05 July 2011

Great Poets of the world - Czeslaw Milosz




Date of Issue : 30 June 2011



Czeslaw Milosz

Czeslaw Milosz ranks among the most respected figures in twentieth-century Polish literature, as well as one of the most respected contemporary poets in the world, being awarded the Nobel Prize for Literature in 1980. He was born in Lithuania, where his parents moved temporarily to escape the political upheaval in their native Poland. As an adult, he left Poland due to the oppressive Communist regime that came to power following World War II and has lived in the United States since 1960.

Milosz's poems, novels, essays, and other works are written in his native Polish and translated by the author and others into English. Having lived under the two great totalitarian systems of modern history, national socialism and communism, Milosz writes of the past in a tragic, ironic style that nonetheless affirms the value of human life.


Born in Lithuania in 1911, Milosz spent much of his childhood in Czarist Russia, where his father worked as a civil engineer. After World War I the family returned to their hometown, which had become a part of the new Polish state, and Milosz attended local Catholic schools. He published his first collection of poems, Poemat o czasie zastyglym ("Poem of the Frozen Time"), at the age of twenty-one. Milosz was associated with the catastrophist school of poets during the 1930s. Catastrophism concerns "the inevitable annihilation of the highest values, especially the values essential to a given cultural system. . . . But it proclaims . . . only the annihilation of certain values, not values in general, and the destruction of a certain historical formation, but not of all mankind," Aleksander Fiut explained in World Literature Today. The writings of this group of poets ominously foreshadowed World War II.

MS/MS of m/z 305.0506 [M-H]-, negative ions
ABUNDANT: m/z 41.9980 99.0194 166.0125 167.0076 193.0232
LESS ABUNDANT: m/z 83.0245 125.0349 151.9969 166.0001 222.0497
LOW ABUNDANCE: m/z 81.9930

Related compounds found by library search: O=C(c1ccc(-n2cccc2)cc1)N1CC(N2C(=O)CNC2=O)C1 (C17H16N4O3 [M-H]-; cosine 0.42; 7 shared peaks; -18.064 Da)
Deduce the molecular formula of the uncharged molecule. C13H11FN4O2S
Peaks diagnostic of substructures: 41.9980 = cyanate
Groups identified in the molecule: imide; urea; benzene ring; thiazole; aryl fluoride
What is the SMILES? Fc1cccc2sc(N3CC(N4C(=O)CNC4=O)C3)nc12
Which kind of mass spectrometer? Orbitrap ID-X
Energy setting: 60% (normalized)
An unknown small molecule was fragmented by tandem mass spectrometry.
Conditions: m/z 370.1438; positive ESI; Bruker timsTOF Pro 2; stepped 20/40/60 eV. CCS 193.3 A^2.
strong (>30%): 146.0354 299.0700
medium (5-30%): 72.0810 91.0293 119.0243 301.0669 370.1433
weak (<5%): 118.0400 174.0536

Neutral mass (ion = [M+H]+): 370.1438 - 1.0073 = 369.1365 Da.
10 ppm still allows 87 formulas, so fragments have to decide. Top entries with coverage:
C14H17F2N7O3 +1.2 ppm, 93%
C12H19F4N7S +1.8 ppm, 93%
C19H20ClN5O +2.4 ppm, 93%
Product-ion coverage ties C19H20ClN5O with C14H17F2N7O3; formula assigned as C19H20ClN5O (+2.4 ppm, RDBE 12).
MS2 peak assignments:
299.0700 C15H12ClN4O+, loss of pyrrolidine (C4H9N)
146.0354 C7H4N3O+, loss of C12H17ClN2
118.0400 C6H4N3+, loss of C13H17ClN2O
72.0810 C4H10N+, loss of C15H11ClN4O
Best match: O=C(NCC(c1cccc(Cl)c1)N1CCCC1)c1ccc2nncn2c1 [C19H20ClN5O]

Besides the Nobel Prize for Literature, his other honors include an award for poetry translations from the Polish P.E.N. Center in Warsaw, a Guggenheim Fellowship, and the Neustadt International Prize for Literature. He has written virtually all of his poems in his native Polish, although his work was banned in Poland until after he won the Nobel Prize. He has also translated the works of other Polish writers into English, and has co-translated his own works with such poets as Robert Hass and Robert Pinsky. His translations into Polish include portions of the Bible (from Hebrew and Greek) and works by Charles Baudelaire, T. S. Eliot, John Milton, William Shakespeare, Simone Weil, and Walt Whitman. He died on August 14, 2004.

Love by Czeslaw Milosz

Love means to learn to look at yourself
The way one looks at distant things
For you are only one thing among many.
And whoever sees that way heals his heart,
Without knowing it, from various ills—
A bird and a tree say to him: Friend.
Then he wants to use himself and things
So that they stand in the glow of ripeness.
It doesn’t matter whether he knows what he serves:
Who serves best doesn’t always understand.

Forget by Czeslaw Milosz

Forget the suffering
You caused others.
Forget the suffering
Others caused you.

The waters run and run,
Springs sparkle and are done,
You walk the earth you are forgetting.
Sometimes you hear a distant refrain.
What does it mean, you ask, who is singing?
A childlike sun grows warm.
A grandson and a great-grandson are born.
You are led by the hand once again.
The names of the rivers remain with you.
How endless those rivers seem!
Your fields lie fallow,
The city towers are not as they were.
You stand at the threshold mute.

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